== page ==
Lawsuit revival could spell more money for Erie schools

Lawsuit revival could spell more money for Erie schools

Lawsuit revival could spell more money for Erie schools

The Pittsburgh Post-Gazette reports that the state Supreme Court's 5-2 ruling reversed a 2015 decision by a lower court that rejected the challenge to how the state allocates funds to schools.

Student achievement gaps between rich and poor school districts in CT are among the largest in the nation. "We're fighting a battle not just for William Penn but for the whole state of Pennsylvania". In an interview, he said he had waited a long time for this.

Lawyers for the districts have maintained that the state's adoption of academic standards, not in place when prior funding lawsuits were dismissed, meant it had a responsibility to provide adequate funding to meet them.

"We get the court to consider whether the Commonwealth has adequately funded education", Wendolowski said. In recent years, the achievement gap between rich and poor schools has "just become more glaring".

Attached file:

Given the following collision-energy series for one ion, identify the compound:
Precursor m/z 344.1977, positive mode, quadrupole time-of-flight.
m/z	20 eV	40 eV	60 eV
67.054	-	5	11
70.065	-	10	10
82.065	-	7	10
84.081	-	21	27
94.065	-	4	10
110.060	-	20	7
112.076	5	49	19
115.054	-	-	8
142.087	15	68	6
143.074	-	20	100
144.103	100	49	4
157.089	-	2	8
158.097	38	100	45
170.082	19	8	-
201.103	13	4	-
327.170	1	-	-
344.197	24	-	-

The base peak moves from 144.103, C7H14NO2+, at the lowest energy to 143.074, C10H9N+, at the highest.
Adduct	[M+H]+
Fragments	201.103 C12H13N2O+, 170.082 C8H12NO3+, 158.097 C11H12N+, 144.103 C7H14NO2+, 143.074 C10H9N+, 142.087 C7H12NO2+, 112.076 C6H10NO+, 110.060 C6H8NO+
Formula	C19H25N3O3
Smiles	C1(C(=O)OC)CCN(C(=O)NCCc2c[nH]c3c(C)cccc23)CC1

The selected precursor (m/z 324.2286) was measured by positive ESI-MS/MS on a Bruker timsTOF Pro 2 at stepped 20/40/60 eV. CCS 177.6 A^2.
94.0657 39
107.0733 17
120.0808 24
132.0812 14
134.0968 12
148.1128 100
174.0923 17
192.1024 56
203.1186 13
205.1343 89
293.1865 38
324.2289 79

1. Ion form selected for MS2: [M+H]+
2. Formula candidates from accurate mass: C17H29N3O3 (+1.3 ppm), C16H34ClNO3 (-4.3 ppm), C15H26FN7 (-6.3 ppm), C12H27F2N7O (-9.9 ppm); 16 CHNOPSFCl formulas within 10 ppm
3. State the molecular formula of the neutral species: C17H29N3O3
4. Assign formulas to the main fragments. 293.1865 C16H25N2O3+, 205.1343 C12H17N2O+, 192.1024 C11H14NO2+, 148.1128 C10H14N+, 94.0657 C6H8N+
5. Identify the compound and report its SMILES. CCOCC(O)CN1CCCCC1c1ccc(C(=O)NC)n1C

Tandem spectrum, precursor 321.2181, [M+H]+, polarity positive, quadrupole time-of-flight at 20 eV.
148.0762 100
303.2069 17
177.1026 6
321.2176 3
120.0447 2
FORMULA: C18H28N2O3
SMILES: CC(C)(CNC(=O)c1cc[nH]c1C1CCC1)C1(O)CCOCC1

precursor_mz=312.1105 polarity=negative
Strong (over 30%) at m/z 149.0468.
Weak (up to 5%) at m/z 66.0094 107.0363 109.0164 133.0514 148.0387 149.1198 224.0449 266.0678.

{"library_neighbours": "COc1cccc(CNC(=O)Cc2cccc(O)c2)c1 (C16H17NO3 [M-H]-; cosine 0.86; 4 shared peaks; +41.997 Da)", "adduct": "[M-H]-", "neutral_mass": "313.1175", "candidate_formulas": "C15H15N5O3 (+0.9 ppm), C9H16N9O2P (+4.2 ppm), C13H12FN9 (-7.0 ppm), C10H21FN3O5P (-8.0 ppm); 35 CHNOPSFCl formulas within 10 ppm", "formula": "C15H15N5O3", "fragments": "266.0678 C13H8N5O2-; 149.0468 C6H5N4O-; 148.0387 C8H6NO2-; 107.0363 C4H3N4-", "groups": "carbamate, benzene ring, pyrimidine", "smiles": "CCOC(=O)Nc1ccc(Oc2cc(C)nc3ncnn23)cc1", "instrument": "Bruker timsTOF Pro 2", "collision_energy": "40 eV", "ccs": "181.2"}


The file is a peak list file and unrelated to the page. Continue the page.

Following extensive appellate briefing and public outreach-including legislative testimony before the CT General Assembly's Education Committee earlier this year-EAP students assisted clinical professor Joseph Moodhe in presenting legal arguments they had spent years honing.

"Today's ruling ensures that our schoolchildren across Pennsylvania will finally have their day in court", Deborah Gordon Klehr, executive director of Education Law Center-PA said in a prepared statement.

The William Penn School District, located in Delaware County, and others joining the case with an educational interest claimed that the state has failed to provide the constitutionally required educational system and that the state-local hybrid approach to funding public schools is untenable and creates disparities in education quality. In a brief filed with the Supreme Court before he left office, former Virginia Solicitor General Stuart Raphael wrote that the automobile exception applies because police believed that the motorcycle was stolen and had twice been used to flee from police.

The ruling drew backlash from House Republicans.

One thing is clear: education funding is complicated.

"This decision should be very alarming for all Pennsylvania taxpayers and communities".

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